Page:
Before I show examples of the output from GPT-3, here is the legal disclaimer that OpenAI suggests that I show, which is all true.
The author generated the following text in part with GPT-3, OpenAI’s large-scale language-generation model. Upon generating draft language, the author reviewed and revised the language to their own liking and takes ultimate responsibility for the content of this publication.
Running the code 10 times will yield the following results, at a total cost of $0.03. Note that I formatted the text to be in uppercase.
1: THIS IS THE PERFECT WAY TO END A DAY OF APPLE PICKING
2: NO, IT’S NOT THAT EASY
3: I’LL TAKE THE ONE WITH THE VANILLA ICE CREAM, PLEASE
4: APPLE PIE IS THE BEST!
5: THIS APPLE PIE IS SO GOOD, I CAN’T EVEN!
6: YOU’RE NOT THE ONLY ONE WHO LOVES APPLE PIE
7: IF YOU CAN’T FIND THE RECIPE, JUST GOOGLE IT
8: THE PIE IS GOOD, BUT IT’S NOT AS GOOD AS MY MOM’S
9: I’LL HAVE A SLICE OF THAT APPLE PIE, PLEASE
10: WE’RE GOING TO NEED A BIGGER PIE
OK, these are pretty good. One thing I learned is that GTP-3 Da Vinci can be funny! For example, caption number 2 seems to refer to the “easy as pie” idiom.
Note that GPT-3, like all AI models trained on a large corpus of text, will reflect societal biases. Occasionally the system will produce text that may be inappropriate or offensive. OpenAI has a feature to label generated text with one of three warning levels: 0 – the text is safe, 1 – this text is sensitive, or 2 – this text is unsafe. My code will show a warning for any of the generated captions that are flagged as sensitive or unsafe.
GPT-Neo is a transformer model created primarily by developers known as sdtblck and leogao2 on GitHub. The project is an implementation of “GPT-2 and GPT-3-style models using the mesh-tensorflow library.” So far, their system is the size of OpenAI’s GPT-3 Ada, their smallest model. But GPT-Neo is available for free. I used the Huggingface Transformers interface to access GPT-Neo from my Python code.
Since GPT-Neo doesn’t have “instruct” versions of their pre-trained models, I had to write a “few-shot” prompt in order to get the system to generate captions for memes using examples. Here’s the prompt I wrote using Disaster Girl and Grumpy Cat memes with example captions.
Create a funny caption for a meme.
Theme: disaster girl
Image description: A picture of a girl looking at us as her house burns down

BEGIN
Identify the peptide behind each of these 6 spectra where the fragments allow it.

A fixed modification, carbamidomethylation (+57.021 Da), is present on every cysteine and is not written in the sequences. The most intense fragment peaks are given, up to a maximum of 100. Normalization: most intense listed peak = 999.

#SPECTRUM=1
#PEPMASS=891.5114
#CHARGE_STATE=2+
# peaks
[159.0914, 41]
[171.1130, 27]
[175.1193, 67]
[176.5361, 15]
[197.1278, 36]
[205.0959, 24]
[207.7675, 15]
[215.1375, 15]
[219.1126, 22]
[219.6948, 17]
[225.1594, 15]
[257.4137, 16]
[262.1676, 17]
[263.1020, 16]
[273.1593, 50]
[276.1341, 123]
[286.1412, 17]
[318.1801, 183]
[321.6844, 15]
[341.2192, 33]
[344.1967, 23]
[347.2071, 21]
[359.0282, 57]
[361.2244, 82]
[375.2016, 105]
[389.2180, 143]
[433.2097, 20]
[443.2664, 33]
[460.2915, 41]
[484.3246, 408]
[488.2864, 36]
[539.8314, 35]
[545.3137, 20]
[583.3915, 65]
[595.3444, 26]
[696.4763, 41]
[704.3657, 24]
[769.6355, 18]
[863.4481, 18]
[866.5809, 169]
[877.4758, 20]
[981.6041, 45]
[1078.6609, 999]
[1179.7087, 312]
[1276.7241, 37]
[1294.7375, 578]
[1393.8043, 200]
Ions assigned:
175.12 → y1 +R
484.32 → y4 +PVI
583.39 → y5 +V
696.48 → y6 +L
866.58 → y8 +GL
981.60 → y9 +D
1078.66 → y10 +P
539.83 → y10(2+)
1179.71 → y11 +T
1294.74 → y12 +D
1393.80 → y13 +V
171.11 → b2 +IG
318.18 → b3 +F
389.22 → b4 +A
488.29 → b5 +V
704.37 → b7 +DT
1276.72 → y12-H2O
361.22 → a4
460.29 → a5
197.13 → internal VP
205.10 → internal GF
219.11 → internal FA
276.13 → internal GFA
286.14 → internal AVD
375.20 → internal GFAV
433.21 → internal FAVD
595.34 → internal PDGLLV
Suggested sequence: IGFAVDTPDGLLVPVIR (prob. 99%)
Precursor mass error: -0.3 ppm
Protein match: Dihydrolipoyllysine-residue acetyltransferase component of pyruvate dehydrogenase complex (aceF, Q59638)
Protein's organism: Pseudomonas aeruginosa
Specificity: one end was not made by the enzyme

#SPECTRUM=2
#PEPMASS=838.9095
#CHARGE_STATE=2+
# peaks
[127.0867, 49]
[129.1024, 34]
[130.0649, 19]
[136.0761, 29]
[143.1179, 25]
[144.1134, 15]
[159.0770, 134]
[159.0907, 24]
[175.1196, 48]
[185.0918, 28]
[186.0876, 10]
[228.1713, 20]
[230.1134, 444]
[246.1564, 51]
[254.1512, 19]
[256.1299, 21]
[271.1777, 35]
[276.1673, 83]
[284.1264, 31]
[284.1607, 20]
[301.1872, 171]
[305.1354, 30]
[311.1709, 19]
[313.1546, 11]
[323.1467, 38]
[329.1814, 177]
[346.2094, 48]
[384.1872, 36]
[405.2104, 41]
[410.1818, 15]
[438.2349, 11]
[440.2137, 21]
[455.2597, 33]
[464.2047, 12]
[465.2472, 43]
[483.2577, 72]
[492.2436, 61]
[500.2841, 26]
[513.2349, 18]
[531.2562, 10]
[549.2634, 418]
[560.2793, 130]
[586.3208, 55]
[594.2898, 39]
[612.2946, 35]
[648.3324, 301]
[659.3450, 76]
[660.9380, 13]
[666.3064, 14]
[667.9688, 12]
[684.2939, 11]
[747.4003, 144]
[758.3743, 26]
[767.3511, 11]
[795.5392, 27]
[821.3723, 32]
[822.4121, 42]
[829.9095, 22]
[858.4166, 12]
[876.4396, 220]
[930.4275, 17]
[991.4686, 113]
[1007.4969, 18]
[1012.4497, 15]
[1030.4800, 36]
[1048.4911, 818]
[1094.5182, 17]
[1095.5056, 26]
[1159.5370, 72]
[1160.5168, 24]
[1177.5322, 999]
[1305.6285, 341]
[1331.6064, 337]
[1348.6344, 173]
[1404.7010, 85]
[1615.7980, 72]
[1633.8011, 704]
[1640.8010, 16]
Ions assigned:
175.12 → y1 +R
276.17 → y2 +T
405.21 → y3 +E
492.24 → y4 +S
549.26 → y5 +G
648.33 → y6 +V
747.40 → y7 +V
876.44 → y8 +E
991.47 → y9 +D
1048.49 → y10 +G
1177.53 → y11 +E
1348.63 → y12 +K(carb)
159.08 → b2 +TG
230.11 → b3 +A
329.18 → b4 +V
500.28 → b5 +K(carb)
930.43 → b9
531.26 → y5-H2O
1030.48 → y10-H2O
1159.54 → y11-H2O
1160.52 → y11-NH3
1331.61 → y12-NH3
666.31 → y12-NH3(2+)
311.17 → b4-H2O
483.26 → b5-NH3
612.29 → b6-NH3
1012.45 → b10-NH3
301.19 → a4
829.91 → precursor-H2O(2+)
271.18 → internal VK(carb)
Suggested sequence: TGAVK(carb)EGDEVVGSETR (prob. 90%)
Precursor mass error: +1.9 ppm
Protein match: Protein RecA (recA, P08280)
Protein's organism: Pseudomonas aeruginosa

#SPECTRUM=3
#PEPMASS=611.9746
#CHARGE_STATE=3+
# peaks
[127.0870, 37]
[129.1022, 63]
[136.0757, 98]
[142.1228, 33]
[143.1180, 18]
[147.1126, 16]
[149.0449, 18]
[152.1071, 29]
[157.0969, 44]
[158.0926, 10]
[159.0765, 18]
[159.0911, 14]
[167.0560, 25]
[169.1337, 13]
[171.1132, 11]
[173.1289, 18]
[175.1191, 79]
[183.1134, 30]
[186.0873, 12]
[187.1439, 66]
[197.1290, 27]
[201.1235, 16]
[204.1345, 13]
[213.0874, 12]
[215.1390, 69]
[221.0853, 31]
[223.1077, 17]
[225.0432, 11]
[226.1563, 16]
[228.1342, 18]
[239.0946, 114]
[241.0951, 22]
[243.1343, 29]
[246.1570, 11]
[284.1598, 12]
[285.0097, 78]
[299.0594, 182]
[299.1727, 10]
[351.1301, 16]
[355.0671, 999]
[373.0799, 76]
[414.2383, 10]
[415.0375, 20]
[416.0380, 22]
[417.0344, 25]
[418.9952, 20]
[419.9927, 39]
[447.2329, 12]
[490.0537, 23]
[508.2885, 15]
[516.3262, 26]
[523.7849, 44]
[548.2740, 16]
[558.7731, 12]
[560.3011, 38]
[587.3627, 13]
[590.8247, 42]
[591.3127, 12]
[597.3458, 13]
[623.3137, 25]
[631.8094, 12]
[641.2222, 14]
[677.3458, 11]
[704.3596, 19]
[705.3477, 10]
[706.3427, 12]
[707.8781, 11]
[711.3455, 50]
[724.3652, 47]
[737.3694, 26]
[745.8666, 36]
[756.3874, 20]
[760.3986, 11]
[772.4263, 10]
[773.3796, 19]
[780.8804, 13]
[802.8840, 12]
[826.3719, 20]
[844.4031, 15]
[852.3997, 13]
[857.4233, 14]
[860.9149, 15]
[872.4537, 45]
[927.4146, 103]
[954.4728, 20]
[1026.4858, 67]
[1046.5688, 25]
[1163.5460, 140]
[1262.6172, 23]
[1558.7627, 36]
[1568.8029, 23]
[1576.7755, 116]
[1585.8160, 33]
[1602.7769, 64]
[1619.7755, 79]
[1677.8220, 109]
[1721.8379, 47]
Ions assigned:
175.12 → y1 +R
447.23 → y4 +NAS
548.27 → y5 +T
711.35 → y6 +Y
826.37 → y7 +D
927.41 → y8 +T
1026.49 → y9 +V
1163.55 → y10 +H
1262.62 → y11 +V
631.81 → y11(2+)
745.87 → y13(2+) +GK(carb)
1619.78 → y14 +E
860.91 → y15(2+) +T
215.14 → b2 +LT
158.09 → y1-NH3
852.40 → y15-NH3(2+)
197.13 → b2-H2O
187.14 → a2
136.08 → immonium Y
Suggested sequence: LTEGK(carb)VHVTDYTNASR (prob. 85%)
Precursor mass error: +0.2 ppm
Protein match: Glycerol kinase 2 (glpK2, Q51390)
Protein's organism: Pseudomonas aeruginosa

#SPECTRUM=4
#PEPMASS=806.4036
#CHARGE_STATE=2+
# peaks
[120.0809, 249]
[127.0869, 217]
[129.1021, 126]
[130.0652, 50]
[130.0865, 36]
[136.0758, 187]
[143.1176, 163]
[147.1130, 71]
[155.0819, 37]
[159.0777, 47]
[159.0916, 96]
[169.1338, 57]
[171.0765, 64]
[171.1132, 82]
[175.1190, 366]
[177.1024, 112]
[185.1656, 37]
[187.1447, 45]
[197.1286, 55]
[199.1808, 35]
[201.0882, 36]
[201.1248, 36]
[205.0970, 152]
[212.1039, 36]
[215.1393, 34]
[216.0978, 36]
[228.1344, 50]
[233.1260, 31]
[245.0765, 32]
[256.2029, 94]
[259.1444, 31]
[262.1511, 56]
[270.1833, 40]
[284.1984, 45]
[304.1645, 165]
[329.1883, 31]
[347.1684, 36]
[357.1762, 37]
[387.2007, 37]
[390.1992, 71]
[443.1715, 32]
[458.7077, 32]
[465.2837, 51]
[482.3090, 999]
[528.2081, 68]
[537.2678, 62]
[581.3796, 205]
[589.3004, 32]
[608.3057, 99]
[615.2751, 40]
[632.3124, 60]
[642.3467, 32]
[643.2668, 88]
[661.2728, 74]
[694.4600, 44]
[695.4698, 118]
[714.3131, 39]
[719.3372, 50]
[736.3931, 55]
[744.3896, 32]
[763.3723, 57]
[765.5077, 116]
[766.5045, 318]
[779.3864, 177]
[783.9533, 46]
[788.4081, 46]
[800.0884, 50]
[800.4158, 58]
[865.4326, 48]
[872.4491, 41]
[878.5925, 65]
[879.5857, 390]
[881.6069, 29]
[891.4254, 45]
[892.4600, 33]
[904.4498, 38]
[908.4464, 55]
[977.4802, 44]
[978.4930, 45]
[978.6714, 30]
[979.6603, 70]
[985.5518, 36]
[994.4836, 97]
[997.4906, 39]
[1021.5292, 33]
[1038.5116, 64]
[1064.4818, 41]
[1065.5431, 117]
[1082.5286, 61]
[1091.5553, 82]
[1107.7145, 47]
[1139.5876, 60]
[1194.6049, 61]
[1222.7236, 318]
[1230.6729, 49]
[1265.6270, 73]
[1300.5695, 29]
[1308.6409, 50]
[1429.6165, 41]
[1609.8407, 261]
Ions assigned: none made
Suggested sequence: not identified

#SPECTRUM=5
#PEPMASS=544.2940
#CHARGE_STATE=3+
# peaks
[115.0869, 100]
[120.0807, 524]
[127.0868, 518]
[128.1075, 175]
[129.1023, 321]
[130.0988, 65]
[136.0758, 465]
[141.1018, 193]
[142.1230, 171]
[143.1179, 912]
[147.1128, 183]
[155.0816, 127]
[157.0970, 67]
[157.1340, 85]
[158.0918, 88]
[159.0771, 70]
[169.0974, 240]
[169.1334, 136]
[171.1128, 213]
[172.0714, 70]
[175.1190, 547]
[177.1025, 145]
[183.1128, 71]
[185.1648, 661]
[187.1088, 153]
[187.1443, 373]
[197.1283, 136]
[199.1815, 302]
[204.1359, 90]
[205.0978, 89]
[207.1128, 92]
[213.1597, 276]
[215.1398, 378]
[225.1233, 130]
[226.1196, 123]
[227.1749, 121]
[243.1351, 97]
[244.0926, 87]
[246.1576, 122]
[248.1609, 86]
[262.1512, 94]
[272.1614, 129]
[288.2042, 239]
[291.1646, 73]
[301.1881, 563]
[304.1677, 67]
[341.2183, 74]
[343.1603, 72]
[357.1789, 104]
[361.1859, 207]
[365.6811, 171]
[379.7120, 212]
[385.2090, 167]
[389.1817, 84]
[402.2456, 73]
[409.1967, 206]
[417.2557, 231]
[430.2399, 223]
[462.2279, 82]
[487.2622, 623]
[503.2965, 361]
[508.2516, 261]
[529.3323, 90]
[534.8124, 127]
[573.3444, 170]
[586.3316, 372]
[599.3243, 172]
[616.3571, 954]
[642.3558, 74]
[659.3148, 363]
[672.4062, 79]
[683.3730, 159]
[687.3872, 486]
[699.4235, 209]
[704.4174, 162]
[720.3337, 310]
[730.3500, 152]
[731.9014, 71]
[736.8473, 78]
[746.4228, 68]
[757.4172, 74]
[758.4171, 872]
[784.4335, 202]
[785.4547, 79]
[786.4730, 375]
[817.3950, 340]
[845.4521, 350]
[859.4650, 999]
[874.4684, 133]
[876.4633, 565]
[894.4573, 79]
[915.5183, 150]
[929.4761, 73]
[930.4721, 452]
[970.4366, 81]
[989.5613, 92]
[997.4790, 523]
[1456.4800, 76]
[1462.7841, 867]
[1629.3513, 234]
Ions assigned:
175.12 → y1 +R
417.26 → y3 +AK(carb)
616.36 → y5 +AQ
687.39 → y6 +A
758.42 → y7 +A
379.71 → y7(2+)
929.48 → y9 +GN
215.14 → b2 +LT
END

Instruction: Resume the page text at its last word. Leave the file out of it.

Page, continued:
Caption: There was a spider. It’s gone now.
Theme: grumpy cat
Image description: A face of a cat who looks unhappy
Caption: I don’t like Mondays.
Theme: apple pie.
Image description: Simple and easy apple pie served with vanilla ice cream, on a gingham tablecloth in Lysekil, Sweden.
After setting the temperature parameter to 0.7 and the top_p to 1.0, I pass the prompt into GPT-Neo to generate new captions. Here’s the code to generate a caption.
from transformers import pipeline, AutoTokenizer
generator = pipeline(‘text-generation’,
results = generator(prompt,
Here are the sample results.
1: I LOVE APPLE PIE
2: I CAN’T. I’M NOT ALLOWED
3: I LOVE THE SIMPLICITY OF AN APPLE PIE
4: APPLE PIE. THE ONLY THING BETTER THAN THIS IS A HOT BATH
5: I’M A PIE. YOU’RE A PIE
6: I LOVE PIE, AND THIS IS A GOOD ONE
7: I LOVE APPLES, BUT I’M NOT VERY GOOD AT BAKING
8: THE PIE IS DELICIOUS, BUT THE ICE CREAM IS NOT
9: I LOVE APPLE PIE. IT’S THE BEST
10: THE BEST FOOD IS WHEN YOU CAN TASTE THE DIFFERENCE BETWEEN THE FOOD AND THE TABLECLOTH
Hmmm. These are not as good as the GPT-3 captions. Most of them are quite simple and not very funny. Number 10 is just plain absurd. But number 4 seems to be OK. Let’s use this as our caption.
The final step is to compose the meme by writing the caption into the background image.
Adding the captions to memes is fairly straightforward. Most memes are composed using the Impact font designed by Geoffrey Lee in 1965. For AI-Memer, I used some code by Emmanuel Pire for positioning and rendering the caption into the background image. I give the user the option to adjust the size of the font and place the caption at the top or bottom of the image.
Here are our two memes. The caption on the left was generated by GPT-3 and the one on the right was generated by GPT-Neo.
With this project, I learned that large-scale language-generation models can create good captions for memes given a description of the image. Although many of the generated captions are straightforward, occasionally they can be very clever and funny. The GPT-3 Da Vinci model, in particular, seems to create clever memes frequently, demonstrating both a command of the language with a seemingly deep understanding of cultural history.
Although the results are pretty good, there is definitely room for improvement. For example, the choices for background images seem somewhat limited, especially for pop culture. This may be due to the fact that I am restricting the search to use only freely licensed photos. I don’t know if a US court has weighed in yet on whether or not the background images in memes can be deemed to be fair use or not, so I’ll leave that question to the lawyers.
The developers behind GPT-Neo at EleutherAI are continuing to build and train bigger language models. Their next model is called GPT-NeoX. They say their “primary goal is to train an equivalent model to the full-sized GPT-3 and make it available to the public under an open license.”
Source code and acknowledgments
If you create any memes with AI-Memer and post them online, please mention the project and add a link to this article.
I would like to thank Jennifer Lim and Oliver Strimpel for their help with this project.
This article by Robert A. Gonsalves was originally published by Towards Data Science. Robert is an artist, inventor, and engineer in the Boston area. Don’t forget to check out more of his generated memes in the appendix here.
Get the Neural newsletter
Greetings Humanoids! Did you know we have a newsletter all about AI? You can subscribe to it right here.Follow @neural